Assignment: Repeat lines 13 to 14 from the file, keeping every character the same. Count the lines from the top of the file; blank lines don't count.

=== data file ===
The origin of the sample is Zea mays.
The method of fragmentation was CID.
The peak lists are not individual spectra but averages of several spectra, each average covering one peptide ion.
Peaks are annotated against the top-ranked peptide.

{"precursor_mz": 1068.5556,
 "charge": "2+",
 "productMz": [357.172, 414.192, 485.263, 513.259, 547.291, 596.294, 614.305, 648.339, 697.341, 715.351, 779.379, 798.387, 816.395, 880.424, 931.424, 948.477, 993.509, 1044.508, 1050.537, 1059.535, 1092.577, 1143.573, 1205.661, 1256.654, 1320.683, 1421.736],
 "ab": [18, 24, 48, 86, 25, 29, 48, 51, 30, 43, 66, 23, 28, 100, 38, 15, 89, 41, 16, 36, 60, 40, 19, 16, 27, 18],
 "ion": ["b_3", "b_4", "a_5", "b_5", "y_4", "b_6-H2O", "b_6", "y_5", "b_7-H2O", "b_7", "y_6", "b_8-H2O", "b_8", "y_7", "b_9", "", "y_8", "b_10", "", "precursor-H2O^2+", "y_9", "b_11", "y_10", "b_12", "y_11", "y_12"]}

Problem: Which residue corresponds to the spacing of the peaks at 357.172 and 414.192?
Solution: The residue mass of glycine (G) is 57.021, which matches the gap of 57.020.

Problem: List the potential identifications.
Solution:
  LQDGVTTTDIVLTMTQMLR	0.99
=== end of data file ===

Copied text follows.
Solution:
  LQDGVTTTDIVLTMTQMLR	0.99